Tag Archives: Bishop Odo

Pic of the Weekend: Hastings & Halley’s Comet

Ancient people from Roman through Medieval times believed that the appearance of a comet was a bad omen foretelling significant events, like the death of a king or Julius Caesar, the Black Death, or the invasion of England. In 1066 when King Edward the Confessor of England died and Harold Godwinson was crowned king, William of Normandy invaded England claiming the throne for himself. Halley’s Comet appeared for a week in April of 1066 – a few months after King Edward’s death and before the invasion.

The Bayeaux Tapestry is a 230 foot long embroidered strip of linen that illustrates the events of 1066 through the Battle of Hastings in which King Harold was killed and William of Normandy gained the crown of England for himself. The tapestry was produced in the 1070s probably in England for Bishop Odo, a soldier-priest/bishop and William’s half-brother.  The panel above represents the appearance of Halley’s Comet (center top). On the left side of the panel, note the reaction of the medieval people. A standard translation of the text above their heads would be “look in wonder/awe/ amazement at the star (stella).” A colloquial translation would be  “check it out” or “awesome.”

Tomorrow, another pic.  Rita Bay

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The Bayeaux Tapestry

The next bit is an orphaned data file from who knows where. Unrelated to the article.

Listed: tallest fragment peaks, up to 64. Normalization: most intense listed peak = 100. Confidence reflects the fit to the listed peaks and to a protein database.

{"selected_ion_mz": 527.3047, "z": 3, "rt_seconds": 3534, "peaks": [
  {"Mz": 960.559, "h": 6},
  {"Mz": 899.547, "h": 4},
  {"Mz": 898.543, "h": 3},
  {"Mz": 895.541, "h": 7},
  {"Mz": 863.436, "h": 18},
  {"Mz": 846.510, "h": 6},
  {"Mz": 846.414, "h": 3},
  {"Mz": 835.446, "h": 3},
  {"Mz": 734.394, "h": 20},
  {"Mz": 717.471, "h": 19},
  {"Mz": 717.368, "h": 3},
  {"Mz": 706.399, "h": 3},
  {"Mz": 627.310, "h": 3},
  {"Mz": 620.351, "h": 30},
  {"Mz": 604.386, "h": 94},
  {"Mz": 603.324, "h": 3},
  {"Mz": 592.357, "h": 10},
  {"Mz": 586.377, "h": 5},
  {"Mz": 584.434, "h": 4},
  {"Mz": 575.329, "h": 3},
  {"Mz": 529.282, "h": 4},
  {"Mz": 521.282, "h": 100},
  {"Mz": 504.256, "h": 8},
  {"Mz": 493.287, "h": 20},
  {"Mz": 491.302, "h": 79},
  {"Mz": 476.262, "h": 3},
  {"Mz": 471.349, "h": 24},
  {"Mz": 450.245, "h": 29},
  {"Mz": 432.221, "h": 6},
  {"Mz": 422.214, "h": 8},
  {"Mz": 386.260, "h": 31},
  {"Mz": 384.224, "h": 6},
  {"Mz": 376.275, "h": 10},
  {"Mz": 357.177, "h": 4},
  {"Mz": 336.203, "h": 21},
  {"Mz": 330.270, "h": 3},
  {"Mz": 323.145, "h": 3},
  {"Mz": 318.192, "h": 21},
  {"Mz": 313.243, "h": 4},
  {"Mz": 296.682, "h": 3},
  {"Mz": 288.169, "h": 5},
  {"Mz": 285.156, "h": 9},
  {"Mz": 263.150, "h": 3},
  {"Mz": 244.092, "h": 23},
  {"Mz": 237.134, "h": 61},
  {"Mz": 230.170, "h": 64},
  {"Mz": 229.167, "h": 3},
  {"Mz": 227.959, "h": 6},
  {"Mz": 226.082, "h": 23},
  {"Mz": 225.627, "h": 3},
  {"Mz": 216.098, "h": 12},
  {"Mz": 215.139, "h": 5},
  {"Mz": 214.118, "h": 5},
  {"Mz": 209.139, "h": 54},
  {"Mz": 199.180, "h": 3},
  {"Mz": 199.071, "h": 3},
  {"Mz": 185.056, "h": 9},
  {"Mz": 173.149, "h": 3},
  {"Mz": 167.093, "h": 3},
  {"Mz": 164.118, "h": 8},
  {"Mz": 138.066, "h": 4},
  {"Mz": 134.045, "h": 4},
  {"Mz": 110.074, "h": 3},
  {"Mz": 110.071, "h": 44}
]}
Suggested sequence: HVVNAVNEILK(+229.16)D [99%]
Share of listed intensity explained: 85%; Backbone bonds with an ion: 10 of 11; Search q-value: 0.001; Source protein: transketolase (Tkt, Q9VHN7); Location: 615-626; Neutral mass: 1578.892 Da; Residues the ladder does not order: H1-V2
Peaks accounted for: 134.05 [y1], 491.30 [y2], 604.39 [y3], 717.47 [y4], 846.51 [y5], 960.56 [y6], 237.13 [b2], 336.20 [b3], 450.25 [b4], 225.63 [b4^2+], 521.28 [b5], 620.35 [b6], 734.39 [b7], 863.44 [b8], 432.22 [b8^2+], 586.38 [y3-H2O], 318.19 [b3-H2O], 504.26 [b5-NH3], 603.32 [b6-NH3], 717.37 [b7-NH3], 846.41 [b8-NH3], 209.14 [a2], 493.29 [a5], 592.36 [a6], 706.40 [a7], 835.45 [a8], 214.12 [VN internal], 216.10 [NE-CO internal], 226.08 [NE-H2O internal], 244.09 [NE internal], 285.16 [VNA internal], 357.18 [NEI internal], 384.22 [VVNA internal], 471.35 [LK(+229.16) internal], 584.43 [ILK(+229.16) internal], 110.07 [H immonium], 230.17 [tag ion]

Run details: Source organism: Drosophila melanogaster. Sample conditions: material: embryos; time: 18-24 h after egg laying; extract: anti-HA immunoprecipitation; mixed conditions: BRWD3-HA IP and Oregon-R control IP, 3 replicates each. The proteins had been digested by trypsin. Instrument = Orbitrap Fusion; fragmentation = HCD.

The Bayeaux tapestry which is really embroidered linen, not tapestry, chronicles the events that led to the crowning of William of Normandy as king of England. It is probably commissioned by Bishop Odo, William’s half-brother, and made in England in the 1070s. It is 230 feet long with fifty scenes with Latin titles indicating the action depicted.

After the Conquest, Odo became Earl of Kent and, when William was absent in Normandy, regent of England. There are 626 human figures, 190 horses or mules, 35 hounds or dogs, 506 other various animals, 37 ships, 33 buildings and 37 trees or groups of trees. Eight strips of linen were used the strips would presumably be stitched together when completed. There are five main colors, terracotta red, blue-green, sage-green, buff and blue. Less frequently used are dark green, yellow, and dark blue (almost black).  The end of the tapestry in which King William was crowned is missing.  For many years the tapestry was kept in the Bayeaux Cathedral which was Bishop Odo’s church. It was abused during the French Revolution period when it was used to cover munitions. It was salvaged and stored in a home. It’s now housed its own museum. Pic: The Bayeaux Tapestry at the Bayeaux Museum

Tomorrow, Pic of the Weekend       Rita Bay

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